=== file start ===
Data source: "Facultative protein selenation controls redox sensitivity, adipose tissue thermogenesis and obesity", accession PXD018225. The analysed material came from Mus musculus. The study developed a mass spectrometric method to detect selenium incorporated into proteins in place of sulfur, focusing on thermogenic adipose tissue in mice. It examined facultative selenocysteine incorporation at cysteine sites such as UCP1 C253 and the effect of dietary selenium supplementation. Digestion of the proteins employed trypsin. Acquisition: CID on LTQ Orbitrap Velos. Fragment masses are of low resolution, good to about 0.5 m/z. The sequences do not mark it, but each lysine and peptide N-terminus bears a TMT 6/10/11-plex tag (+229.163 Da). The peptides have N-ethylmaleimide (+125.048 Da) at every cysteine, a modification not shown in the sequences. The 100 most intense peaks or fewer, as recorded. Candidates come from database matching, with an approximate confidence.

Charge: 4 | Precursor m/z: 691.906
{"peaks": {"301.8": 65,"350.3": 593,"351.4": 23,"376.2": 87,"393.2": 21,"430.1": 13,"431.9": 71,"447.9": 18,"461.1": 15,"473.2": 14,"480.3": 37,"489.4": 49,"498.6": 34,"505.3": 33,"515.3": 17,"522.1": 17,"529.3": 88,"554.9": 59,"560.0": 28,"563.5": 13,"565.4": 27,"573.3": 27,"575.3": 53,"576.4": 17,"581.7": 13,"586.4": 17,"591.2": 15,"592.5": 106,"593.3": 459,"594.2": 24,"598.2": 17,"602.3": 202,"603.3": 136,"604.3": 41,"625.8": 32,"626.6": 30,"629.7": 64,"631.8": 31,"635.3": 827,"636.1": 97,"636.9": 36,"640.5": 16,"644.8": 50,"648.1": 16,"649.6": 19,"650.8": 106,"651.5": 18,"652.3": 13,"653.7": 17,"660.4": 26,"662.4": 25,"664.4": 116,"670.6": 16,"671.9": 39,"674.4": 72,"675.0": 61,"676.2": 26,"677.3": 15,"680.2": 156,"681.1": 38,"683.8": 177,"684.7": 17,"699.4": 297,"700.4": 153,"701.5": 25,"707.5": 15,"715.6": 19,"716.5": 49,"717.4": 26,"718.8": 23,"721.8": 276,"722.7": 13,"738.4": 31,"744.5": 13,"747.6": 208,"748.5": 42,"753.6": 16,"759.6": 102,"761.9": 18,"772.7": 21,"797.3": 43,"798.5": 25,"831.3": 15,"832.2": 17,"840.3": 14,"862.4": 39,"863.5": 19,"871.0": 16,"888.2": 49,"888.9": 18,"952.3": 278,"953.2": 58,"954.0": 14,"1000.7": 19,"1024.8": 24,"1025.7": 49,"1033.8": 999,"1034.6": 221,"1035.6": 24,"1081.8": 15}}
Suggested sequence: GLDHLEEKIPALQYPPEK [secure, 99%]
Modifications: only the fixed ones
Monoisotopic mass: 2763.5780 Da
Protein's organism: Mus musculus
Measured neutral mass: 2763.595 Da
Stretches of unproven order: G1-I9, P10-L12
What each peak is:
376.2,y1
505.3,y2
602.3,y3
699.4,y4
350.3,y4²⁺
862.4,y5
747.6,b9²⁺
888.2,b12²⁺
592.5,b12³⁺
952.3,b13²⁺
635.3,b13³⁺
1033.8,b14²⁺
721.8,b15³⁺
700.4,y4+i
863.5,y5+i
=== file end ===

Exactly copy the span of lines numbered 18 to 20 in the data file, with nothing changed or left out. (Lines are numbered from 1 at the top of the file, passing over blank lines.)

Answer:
888.2,b12²⁺
592.5,b12³⁺
952.3,b13²⁺